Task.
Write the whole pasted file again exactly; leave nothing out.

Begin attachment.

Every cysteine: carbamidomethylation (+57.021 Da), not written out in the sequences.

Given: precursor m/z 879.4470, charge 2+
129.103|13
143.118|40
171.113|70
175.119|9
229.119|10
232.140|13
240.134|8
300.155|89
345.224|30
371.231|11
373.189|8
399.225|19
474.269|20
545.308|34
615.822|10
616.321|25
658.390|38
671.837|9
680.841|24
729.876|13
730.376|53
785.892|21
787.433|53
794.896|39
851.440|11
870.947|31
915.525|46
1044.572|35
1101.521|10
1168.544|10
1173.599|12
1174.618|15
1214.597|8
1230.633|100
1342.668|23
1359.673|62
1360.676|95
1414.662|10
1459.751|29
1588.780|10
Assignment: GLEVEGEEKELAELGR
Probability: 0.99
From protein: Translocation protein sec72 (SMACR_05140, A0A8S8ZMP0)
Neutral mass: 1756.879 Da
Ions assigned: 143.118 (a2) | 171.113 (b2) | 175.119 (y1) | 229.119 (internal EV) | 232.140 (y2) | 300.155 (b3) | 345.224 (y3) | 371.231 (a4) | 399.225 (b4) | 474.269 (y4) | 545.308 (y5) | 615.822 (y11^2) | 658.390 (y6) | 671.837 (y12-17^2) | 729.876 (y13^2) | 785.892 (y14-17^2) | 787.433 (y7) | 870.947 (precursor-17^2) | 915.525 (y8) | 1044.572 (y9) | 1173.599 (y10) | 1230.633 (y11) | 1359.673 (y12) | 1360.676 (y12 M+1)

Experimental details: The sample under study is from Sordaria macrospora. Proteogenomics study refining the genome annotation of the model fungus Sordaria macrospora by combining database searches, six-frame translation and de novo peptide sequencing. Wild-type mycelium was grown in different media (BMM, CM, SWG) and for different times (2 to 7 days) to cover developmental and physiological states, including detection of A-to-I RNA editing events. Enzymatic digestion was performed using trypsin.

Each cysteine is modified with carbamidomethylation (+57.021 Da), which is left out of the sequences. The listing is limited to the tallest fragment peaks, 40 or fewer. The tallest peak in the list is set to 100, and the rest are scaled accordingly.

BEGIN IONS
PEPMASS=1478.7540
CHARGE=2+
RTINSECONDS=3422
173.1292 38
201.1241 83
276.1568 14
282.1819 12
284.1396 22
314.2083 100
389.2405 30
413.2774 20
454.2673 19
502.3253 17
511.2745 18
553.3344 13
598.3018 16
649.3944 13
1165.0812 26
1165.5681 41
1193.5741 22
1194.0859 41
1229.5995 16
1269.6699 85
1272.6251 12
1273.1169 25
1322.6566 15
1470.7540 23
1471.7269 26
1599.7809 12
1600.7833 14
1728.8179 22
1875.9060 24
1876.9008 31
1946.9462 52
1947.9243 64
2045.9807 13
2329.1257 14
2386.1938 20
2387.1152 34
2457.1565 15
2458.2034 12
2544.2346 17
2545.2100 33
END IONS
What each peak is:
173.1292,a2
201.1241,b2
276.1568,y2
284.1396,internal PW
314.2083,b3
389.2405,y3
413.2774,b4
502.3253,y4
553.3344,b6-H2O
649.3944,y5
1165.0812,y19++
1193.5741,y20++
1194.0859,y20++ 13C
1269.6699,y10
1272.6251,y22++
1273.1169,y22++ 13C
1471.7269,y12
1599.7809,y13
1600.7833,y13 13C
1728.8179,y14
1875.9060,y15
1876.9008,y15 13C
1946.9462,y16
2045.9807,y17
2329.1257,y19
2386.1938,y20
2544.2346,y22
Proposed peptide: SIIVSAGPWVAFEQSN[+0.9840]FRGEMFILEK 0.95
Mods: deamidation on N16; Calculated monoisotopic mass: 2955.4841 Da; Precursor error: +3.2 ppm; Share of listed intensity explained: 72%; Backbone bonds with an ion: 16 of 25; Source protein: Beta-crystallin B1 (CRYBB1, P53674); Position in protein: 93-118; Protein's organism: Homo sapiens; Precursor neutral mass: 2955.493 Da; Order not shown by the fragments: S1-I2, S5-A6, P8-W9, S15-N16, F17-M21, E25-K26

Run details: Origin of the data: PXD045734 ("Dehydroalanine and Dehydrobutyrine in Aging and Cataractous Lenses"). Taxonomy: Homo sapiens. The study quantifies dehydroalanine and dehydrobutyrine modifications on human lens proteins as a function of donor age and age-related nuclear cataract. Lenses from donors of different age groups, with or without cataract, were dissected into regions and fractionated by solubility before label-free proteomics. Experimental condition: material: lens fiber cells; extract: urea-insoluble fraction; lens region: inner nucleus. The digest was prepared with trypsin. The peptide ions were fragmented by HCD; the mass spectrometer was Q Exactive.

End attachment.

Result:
Every cysteine: carbamidomethylation (+57.021 Da), not written out in the sequences.

Given: precursor m/z 879.4470, charge 2+
129.103|13
143.118|40
171.113|70
175.119|9
229.119|10
232.140|13
240.134|8
300.155|89
345.224|30
371.231|11
373.189|8
399.225|19
474.269|20
545.308|34
615.822|10
616.321|25
658.390|38
671.837|9
680.841|24
729.876|13
730.376|53
785.892|21
787.433|53
794.896|39
851.440|11
870.947|31
915.525|46
1044.572|35
1101.521|10
1168.544|10
1173.599|12
1174.618|15
1214.597|8
1230.633|100
1342.668|23
1359.673|62
1360.676|95
1414.662|10
1459.751|29
1588.780|10
Assignment: GLEVEGEEKELAELGR
Probability: 0.99
From protein: Translocation protein sec72 (SMACR_05140, A0A8S8ZMP0)
Neutral mass: 1756.879 Da
Ions assigned: 143.118 (a2) | 171.113 (b2) | 175.119 (y1) | 229.119 (internal EV) | 232.140 (y2) | 300.155 (b3) | 345.224 (y3) | 371.231 (a4) | 399.225 (b4) | 474.269 (y4) | 545.308 (y5) | 615.822 (y11^2) | 658.390 (y6) | 671.837 (y12-17^2) | 729.876 (y13^2) | 785.892 (y14-17^2) | 787.433 (y7) | 870.947 (precursor-17^2) | 915.525 (y8) | 1044.572 (y9) | 1173.599 (y10) | 1230.633 (y11) | 1359.673 (y12) | 1360.676 (y12 M+1)

Experimental details: The sample under study is from Sordaria macrospora. Proteogenomics study refining the genome annotation of the model fungus Sordaria macrospora by combining database searches, six-frame translation and de novo peptide sequencing. Wild-type mycelium was grown in different media (BMM, CM, SWG) and for different times (2 to 7 days) to cover developmental and physiological states, including detection of A-to-I RNA editing events. Enzymatic digestion was performed using trypsin.

Each cysteine is modified with carbamidomethylation (+57.021 Da), which is left out of the sequences. The listing is limited to the tallest fragment peaks, 40 or fewer. The tallest peak in the list is set to 100, and the rest are scaled accordingly.

BEGIN IONS
PEPMASS=1478.7540
CHARGE=2+
RTINSECONDS=3422
173.1292 38
201.1241 83
276.1568 14
282.1819 12
284.1396 22
314.2083 100
389.2405 30
413.2774 20
454.2673 19
502.3253 17
511.2745 18
553.3344 13
598.3018 16
649.3944 13
1165.0812 26
1165.5681 41
1193.5741 22
1194.0859 41
1229.5995 16
1269.6699 85
1272.6251 12
1273.1169 25
1322.6566 15
1470.7540 23
1471.7269 26
1599.7809 12
1600.7833 14
1728.8179 22
1875.9060 24
1876.9008 31
1946.9462 52
1947.9243 64
2045.9807 13
2329.1257 14
2386.1938 20
2387.1152 34
2457.1565 15
2458.2034 12
2544.2346 17
2545.2100 33
END IONS
What each peak is:
173.1292,a2
201.1241,b2
276.1568,y2
284.1396,internal PW
314.2083,b3
389.2405,y3
413.2774,b4
502.3253,y4
553.3344,b6-H2O
649.3944,y5
1165.0812,y19++
1193.5741,y20++
1194.0859,y20++ 13C
1269.6699,y10
1272.6251,y22++
1273.1169,y22++ 13C
1471.7269,y12
1599.7809,y13
1600.7833,y13 13C
1728.8179,y14
1875.9060,y15
1876.9008,y15 13C
1946.9462,y16
2045.9807,y17
2329.1257,y19
2386.1938,y20
2544.2346,y22
Proposed peptide: SIIVSAGPWVAFEQSN[+0.9840]FRGEMFILEK 0.95
Mods: deamidation on N16; Calculated monoisotopic mass: 2955.4841 Da; Precursor error: +3.2 ppm; Share of listed intensity explained: 72%; Backbone bonds with an ion: 16 of 25; Source protein: Beta-crystallin B1 (CRYBB1, P53674); Position in protein: 93-118; Protein's organism: Homo sapiens; Precursor neutral mass: 2955.493 Da; Order not shown by the fragments: S1-I2, S5-A6, P8-W9, S15-N16, F17-M21, E25-K26

Run details: Origin of the data: PXD045734 ("Dehydroalanine and Dehydrobutyrine in Aging and Cataractous Lenses"). Taxonomy: Homo sapiens. The study quantifies dehydroalanine and dehydrobutyrine modifications on human lens proteins as a function of donor age and age-related nuclear cataract. Lenses from donors of different age groups, with or without cataract, were dissected into regions and fractionated by solubility before label-free proteomics. Experimental condition: material: lens fiber cells; extract: urea-insoluble fraction; lens region: inner nucleus. The digest was prepared with trypsin. The peptide ions were fragmented by HCD; the mass spectrometer was Q Exactive.